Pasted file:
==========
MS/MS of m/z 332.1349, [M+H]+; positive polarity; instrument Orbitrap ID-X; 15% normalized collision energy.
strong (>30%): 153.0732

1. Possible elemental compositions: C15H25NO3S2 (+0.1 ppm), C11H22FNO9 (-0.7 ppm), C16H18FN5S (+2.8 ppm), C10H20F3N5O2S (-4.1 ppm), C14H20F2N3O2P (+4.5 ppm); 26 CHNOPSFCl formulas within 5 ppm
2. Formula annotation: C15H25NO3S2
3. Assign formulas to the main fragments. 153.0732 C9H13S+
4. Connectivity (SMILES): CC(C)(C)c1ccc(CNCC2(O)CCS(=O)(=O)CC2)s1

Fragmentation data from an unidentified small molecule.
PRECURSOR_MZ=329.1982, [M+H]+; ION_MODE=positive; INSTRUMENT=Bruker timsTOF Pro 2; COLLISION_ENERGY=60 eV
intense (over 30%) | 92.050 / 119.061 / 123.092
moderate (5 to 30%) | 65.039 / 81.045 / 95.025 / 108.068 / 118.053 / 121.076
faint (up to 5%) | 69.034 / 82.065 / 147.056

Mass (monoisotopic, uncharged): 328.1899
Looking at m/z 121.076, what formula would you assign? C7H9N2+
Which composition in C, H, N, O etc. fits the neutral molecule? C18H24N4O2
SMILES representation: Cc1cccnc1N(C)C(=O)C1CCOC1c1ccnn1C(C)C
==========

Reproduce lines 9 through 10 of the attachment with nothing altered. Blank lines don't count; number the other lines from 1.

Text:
intense (over 30%) | 92.050 / 119.061 / 123.092
moderate (5 to 30%) | 65.039 / 81.045 / 95.025 / 108.068 / 118.053 / 121.076